A music teacher (Perry King) at a tough Los Angeles high school reaches out to his students with the gift of music -- only to find a gang of sadistic punk rockers is actively dissuading new members from joining the orchestra.
Not only are the punkers sadistic; they are also led by the nefarious Timothy Van Patten (sporting Willie Aames-style blow-dried hair). The plot development: Van Patten is a musical prodigy, as he proves by banging out some angry classical tunes on the school Baldwin in front of the teacher's startled class.
King tries to befriend the lad, but he rejects the offer with scorn. When King attempts to settle for a truce with the gang leader in order to end his students' harassment, he finds himself targeted for a slowly-escalating campaign of terror, culminating in a deadly game of hide-and-seek in the high school after hours.
One by one, King faces the murderous gang; one by one, teenagers die in a succession of increasingly violent fashions as the already-exploitive film degenerates into a Death Wish clone. As a feature film, Class of 1984 seems more like it was made for television.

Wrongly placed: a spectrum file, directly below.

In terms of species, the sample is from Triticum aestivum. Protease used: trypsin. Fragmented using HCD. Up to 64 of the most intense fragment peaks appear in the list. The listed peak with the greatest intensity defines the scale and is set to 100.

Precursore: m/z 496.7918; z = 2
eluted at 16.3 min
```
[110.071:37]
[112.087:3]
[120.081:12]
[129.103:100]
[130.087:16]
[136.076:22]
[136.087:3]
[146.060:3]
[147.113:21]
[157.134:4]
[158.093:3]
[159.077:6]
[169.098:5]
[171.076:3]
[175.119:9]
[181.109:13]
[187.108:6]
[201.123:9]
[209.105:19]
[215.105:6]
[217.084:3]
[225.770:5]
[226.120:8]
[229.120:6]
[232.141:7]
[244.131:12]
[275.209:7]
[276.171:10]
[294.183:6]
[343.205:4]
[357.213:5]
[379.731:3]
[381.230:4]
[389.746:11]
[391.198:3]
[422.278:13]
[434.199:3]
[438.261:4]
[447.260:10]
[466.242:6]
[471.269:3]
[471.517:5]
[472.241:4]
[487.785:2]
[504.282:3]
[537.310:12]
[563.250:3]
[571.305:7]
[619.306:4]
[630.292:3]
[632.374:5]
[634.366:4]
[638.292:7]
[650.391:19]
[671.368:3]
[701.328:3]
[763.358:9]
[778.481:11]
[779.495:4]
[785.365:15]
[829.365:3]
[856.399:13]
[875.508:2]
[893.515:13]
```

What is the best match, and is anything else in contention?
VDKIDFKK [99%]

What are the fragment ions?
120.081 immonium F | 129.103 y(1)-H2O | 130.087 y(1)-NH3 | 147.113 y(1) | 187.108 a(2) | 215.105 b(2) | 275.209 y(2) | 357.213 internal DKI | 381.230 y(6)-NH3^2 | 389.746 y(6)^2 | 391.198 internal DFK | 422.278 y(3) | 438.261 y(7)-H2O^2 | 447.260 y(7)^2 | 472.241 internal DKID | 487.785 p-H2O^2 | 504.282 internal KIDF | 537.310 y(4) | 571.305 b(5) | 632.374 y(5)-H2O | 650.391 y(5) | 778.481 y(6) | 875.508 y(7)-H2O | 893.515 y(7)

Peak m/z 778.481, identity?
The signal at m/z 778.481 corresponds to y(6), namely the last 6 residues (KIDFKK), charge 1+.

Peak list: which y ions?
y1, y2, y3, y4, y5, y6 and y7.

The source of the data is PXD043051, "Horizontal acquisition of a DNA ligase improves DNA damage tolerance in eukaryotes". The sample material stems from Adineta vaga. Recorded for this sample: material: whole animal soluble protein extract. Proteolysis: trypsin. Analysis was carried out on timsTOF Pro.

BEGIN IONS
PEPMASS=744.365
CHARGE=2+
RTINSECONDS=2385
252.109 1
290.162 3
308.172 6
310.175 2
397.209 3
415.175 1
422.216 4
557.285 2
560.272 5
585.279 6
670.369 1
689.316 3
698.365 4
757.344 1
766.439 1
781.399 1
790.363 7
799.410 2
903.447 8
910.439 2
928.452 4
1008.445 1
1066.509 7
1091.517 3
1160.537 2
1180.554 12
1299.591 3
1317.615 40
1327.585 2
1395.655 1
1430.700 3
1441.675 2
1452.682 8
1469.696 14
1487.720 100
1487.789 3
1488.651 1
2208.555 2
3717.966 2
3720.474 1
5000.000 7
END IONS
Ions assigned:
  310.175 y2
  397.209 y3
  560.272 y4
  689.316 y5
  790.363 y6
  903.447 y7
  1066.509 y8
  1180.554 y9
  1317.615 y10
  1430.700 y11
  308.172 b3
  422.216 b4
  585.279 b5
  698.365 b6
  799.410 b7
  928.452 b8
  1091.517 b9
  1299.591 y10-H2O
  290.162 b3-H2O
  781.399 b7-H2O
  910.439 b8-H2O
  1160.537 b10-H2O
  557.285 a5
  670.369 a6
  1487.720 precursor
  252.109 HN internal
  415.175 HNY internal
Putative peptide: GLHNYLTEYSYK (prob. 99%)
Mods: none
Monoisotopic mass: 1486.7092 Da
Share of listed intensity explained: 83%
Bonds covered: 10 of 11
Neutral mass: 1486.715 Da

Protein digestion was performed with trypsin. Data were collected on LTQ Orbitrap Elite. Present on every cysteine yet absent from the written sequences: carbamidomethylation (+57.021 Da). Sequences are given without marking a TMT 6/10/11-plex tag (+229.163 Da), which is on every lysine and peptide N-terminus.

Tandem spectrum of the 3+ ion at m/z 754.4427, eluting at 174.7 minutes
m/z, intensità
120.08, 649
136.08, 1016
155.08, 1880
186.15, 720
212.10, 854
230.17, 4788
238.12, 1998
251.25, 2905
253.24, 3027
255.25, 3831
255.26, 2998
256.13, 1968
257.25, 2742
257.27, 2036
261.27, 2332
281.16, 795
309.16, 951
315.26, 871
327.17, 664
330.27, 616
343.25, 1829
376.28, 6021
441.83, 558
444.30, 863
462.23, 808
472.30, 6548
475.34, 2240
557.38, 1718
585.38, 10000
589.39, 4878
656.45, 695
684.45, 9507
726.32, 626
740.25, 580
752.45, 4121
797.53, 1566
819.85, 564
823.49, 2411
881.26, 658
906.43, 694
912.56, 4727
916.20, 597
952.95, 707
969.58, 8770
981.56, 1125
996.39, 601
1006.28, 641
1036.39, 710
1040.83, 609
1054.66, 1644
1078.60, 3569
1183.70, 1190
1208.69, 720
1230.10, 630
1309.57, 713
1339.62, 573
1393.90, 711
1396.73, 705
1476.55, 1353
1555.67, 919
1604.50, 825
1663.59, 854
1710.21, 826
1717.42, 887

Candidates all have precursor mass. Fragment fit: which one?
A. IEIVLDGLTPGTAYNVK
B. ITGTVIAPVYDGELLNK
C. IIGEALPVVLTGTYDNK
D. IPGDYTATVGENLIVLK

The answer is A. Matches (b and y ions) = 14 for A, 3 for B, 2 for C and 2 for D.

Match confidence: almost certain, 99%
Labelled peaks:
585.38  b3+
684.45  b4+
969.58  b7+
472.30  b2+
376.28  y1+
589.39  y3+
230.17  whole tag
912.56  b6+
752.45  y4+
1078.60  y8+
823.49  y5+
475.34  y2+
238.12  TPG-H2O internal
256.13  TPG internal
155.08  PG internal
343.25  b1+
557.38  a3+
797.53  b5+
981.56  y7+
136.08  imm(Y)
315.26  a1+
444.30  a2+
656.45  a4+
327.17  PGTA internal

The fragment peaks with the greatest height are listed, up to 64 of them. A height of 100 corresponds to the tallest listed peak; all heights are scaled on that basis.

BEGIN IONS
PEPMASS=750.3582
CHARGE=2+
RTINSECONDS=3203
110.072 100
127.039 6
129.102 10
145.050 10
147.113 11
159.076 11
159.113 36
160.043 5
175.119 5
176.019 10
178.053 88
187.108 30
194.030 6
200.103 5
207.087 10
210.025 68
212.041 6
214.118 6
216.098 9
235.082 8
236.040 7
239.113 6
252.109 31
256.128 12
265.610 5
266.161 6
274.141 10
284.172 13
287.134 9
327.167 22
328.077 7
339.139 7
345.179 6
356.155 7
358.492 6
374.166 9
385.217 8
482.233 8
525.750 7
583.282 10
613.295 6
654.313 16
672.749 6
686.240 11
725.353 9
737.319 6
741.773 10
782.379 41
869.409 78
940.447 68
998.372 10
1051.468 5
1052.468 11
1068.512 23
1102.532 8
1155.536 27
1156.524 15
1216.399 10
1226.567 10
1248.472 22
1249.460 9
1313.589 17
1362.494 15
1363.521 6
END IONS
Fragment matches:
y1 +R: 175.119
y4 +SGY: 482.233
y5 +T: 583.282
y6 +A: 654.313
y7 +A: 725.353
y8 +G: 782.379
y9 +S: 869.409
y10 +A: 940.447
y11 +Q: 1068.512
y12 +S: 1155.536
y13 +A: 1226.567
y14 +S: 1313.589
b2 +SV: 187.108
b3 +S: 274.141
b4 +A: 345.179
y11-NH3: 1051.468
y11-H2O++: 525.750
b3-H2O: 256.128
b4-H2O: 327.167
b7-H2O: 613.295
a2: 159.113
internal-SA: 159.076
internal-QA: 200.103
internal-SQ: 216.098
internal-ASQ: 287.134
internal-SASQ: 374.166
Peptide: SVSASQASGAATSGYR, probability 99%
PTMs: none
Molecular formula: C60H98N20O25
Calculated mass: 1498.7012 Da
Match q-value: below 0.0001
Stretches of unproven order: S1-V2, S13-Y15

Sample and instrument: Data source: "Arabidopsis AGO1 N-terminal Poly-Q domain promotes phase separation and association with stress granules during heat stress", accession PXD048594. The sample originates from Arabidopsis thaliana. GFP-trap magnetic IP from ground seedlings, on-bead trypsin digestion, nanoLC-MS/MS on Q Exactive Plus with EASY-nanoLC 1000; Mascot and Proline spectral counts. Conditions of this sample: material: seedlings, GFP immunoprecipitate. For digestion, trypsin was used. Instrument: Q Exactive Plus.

The plot is completely contrived; the characters are unbelievable (especially the punks, who seem to be the sort of punks that exist only in the imaginations of B-grade Hollywood film directors), and the production values are poor. Yet Class of 1984 has a certain charm, a certain earnestness that makes it watchable, if unintentionally amusing.
The film includes a soundtrack by Alice Cooper which includes the stirring anthem I Am the Future. Another point of interest: this may be the only film including a scene in which Michael J. Fox is stabbed during a prison-style cafeteria riot.